Novel single nucleotide polymorphism inCYP2C9is associated with changes in warfarin clearance and CYP2C9 expression levels in African Americans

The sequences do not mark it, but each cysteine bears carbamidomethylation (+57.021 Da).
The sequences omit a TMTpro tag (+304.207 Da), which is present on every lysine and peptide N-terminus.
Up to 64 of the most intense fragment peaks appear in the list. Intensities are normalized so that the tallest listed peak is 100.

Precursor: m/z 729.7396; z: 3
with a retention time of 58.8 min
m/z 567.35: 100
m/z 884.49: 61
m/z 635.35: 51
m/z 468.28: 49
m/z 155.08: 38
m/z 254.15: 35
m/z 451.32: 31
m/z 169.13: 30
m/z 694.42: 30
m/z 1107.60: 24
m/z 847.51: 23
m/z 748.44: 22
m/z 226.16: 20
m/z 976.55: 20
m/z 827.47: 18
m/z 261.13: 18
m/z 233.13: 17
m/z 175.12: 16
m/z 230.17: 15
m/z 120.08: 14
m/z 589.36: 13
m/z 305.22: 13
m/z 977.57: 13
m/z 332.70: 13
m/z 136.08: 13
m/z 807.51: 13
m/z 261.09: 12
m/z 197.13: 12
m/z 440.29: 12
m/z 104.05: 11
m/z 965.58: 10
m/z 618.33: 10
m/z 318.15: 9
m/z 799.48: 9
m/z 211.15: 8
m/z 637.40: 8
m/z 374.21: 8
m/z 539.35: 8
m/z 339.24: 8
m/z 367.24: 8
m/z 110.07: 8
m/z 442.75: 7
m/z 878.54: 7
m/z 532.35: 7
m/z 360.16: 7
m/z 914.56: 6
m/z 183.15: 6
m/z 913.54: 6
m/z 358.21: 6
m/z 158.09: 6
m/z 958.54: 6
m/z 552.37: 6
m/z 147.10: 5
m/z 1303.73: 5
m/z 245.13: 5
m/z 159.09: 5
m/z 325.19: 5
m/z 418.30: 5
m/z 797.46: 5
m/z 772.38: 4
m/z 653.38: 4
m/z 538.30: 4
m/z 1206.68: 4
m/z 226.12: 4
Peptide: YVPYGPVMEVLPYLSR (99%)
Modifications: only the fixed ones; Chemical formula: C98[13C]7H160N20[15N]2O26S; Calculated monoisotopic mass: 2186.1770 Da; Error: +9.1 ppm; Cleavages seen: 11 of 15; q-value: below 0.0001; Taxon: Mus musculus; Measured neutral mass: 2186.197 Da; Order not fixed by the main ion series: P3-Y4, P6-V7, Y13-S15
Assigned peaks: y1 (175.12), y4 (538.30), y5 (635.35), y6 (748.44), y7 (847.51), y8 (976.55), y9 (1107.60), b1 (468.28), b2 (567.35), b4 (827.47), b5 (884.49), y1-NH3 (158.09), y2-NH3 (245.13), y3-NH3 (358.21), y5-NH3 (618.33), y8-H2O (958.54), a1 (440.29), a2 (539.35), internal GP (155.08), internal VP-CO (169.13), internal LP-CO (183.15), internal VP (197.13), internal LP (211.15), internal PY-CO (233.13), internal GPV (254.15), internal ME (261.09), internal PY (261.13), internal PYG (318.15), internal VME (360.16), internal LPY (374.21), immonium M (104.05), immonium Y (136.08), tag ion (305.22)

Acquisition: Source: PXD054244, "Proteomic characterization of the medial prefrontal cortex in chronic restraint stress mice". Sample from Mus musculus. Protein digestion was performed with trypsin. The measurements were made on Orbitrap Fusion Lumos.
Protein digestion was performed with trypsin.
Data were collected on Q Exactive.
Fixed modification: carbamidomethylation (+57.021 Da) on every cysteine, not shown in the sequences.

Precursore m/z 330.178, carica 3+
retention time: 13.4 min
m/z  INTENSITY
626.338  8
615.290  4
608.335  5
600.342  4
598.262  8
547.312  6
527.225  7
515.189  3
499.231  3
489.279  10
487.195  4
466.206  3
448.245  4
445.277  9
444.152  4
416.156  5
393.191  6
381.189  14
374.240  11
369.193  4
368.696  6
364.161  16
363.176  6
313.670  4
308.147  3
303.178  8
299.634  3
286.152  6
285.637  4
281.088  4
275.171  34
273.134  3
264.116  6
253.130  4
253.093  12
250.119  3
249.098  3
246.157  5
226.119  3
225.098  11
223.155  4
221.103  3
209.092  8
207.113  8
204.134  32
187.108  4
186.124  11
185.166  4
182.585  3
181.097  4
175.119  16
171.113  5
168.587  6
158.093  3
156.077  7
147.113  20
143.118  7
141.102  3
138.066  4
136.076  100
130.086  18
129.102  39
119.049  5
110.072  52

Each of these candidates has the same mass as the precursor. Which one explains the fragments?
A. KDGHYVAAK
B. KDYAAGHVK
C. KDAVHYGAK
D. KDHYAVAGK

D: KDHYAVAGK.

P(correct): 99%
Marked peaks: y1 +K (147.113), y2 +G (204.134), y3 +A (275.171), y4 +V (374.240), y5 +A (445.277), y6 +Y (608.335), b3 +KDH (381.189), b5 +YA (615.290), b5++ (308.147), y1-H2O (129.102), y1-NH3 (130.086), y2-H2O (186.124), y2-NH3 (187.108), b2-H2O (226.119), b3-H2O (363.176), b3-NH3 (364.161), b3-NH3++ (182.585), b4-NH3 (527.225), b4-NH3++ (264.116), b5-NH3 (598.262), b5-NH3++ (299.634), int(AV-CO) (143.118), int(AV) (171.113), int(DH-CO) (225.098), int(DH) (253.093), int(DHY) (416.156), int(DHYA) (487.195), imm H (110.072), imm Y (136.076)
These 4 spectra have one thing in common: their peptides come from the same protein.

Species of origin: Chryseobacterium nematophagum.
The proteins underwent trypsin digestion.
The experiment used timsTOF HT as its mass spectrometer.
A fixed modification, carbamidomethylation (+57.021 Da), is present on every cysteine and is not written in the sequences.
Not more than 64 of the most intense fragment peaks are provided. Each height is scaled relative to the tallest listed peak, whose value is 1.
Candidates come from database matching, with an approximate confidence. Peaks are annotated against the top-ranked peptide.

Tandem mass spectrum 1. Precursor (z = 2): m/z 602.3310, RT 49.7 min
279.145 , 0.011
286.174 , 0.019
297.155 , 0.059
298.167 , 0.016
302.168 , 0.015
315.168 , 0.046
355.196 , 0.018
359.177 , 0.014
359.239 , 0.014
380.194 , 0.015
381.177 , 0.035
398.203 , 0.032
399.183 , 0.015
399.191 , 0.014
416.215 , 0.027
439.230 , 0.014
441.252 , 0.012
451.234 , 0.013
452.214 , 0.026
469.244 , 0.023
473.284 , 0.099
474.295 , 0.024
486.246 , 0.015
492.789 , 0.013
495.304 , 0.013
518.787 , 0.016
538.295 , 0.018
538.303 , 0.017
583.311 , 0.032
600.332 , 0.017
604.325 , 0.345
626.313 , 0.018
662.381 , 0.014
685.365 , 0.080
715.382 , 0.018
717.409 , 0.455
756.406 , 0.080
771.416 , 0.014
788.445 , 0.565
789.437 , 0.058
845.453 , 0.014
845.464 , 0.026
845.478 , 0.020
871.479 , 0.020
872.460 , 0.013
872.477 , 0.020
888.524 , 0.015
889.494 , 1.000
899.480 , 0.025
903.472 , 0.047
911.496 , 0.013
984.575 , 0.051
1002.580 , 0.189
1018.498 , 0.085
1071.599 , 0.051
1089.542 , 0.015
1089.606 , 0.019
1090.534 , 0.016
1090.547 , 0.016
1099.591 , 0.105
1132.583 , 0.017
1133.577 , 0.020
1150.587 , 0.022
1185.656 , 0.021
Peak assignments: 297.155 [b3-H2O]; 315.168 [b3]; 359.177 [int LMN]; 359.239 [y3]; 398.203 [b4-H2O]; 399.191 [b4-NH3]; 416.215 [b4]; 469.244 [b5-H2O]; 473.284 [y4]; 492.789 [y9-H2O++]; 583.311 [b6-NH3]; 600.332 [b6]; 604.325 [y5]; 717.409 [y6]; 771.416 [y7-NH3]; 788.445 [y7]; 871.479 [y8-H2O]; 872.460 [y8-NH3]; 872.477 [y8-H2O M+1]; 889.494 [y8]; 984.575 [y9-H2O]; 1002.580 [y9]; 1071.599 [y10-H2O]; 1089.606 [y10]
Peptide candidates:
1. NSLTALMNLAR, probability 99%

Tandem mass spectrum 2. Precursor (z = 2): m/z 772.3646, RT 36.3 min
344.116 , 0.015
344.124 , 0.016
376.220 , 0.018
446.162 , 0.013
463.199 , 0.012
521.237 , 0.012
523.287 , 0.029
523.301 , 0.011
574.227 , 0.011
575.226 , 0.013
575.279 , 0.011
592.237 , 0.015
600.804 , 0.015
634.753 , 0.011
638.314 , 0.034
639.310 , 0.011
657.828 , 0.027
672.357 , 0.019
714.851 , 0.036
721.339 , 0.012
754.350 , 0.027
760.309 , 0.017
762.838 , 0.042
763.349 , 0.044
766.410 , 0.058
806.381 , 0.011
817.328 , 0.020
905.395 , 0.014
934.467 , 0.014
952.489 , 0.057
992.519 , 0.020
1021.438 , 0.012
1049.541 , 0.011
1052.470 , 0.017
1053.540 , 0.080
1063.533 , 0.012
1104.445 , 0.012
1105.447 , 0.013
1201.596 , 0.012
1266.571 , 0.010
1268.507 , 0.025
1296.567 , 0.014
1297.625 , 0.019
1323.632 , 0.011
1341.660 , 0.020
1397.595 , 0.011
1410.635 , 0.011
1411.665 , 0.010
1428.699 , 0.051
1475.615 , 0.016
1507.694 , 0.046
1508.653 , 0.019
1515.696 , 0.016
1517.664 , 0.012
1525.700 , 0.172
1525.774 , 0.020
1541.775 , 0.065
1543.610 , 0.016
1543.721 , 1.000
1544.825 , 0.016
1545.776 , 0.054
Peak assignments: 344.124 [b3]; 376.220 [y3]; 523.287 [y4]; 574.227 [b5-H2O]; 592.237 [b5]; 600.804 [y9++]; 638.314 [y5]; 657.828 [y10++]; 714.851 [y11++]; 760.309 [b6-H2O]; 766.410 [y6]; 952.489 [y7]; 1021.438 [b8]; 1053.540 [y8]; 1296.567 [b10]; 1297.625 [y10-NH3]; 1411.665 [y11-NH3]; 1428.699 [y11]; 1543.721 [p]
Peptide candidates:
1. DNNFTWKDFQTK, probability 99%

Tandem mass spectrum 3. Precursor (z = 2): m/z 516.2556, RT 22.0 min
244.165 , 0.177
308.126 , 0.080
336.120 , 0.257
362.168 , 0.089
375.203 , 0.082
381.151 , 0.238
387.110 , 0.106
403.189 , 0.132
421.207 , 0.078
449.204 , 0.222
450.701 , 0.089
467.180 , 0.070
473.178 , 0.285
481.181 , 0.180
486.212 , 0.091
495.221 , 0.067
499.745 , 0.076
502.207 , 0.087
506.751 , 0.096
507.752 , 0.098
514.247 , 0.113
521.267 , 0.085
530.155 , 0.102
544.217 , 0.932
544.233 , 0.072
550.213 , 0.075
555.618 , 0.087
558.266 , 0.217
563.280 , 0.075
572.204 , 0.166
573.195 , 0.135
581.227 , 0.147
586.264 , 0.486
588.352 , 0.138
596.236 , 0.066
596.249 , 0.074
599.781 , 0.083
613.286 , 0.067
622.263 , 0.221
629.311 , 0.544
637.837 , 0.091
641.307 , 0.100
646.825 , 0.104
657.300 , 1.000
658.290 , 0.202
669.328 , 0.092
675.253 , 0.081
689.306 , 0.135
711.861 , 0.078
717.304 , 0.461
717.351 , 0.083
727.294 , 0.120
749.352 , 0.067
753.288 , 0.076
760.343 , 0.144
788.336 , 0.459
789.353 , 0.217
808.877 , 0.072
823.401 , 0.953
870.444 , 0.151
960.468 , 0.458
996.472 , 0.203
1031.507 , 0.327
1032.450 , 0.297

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Warfarin is a widely used anticoagulant whose activeS-enantiomer is primarily metabolized by the CYP2C9 enzyme. TheCYP2C9*2andCYP2C9*3 alleles are associated with lower warfarin dose requirement and decreased enzyme activity. In contrast, we previously identified a novel single-nucleotide polymorphism (SNP) (rs7089580A > T) inCYP2C9that is associated with higher warfarin dose requirement in African Americans (AAs). In this study, we examine the effect of rs7089580 on warfarin pharmacokinetics andCYP2C9expression in 63 AA patients and 32 AA liver tissues, respectively. We found oral clearance ofS-warfarin to be higher among carriers of the minor rs7089580 allele (T) compared with wild-type homozygotes (3.73 ± 1.46 vs 2.95 ± 1.39 mL/min;P= 0.04).CYP2C9messenger RNA expression in liver tissue was also higher among A/T and T/T genotypes compared with A/A (P< 0.02). Our findings indicate that rs7089580 is associated with higherS-warfarin clearance andCYP2C9expression and may help explain the higher dose requirement of warfarin in AAs. Furthermore, rs7089580 is in complete linkage disequilibrium with the promoter SNP rs12251841 in AAs, which may provide a biologically plausible explanation for the observed effect onCYP2C9expression levels. Given the many clinically relevant substrates of CYP2C9, identifying polymorphisms that affect expression levels and metabolism across ethnicities is essential for individualization of doses with a narrow therapeutic index.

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